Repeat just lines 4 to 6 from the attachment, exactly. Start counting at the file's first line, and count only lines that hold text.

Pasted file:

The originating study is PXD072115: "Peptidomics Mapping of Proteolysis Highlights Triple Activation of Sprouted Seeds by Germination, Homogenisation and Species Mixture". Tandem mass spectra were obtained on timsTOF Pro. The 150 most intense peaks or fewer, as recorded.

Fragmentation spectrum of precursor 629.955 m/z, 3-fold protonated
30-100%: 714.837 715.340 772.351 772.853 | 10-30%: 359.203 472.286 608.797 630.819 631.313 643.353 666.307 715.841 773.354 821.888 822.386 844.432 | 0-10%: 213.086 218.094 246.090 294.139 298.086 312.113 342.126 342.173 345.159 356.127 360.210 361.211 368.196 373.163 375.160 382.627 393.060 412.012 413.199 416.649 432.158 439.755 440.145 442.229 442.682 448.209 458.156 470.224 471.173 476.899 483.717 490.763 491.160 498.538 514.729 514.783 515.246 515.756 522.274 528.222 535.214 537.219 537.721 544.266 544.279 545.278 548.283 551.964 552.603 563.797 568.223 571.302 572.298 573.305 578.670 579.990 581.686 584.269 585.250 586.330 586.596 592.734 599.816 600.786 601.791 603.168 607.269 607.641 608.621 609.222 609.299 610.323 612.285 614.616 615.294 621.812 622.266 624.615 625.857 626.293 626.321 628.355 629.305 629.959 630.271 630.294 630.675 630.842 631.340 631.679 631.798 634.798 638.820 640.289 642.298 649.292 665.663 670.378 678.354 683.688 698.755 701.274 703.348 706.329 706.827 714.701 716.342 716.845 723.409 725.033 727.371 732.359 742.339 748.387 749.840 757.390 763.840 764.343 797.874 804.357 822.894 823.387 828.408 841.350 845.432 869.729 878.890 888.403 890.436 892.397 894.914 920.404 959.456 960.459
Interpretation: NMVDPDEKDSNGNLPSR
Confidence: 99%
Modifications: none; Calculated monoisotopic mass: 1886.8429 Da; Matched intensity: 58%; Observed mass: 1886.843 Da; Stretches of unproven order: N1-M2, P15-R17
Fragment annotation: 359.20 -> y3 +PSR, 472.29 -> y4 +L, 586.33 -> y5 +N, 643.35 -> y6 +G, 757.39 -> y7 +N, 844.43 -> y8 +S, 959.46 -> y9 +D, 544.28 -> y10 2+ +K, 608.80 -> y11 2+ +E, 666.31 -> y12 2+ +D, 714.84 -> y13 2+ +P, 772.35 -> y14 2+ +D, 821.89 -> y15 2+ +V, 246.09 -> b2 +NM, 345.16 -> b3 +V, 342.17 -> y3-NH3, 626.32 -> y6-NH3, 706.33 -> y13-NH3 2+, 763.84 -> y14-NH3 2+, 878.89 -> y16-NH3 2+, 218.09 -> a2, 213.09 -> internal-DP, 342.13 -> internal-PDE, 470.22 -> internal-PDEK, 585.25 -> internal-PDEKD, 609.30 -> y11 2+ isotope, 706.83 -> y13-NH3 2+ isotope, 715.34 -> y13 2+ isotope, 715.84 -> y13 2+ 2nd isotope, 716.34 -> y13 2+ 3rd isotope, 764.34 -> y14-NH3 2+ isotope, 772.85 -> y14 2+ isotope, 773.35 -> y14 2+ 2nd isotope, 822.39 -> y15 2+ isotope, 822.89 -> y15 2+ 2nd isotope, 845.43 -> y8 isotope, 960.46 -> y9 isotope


Interpretation: NMVDPDEKDSNGNLPSR
Confidence: 99%
Modifications: none; Calculated monoisotopic mass: 1886.8429 Da; Matched intensity: 58%; Observed mass: 1886.843 Da; Stretches of unproven order: N1-M2, P15-R17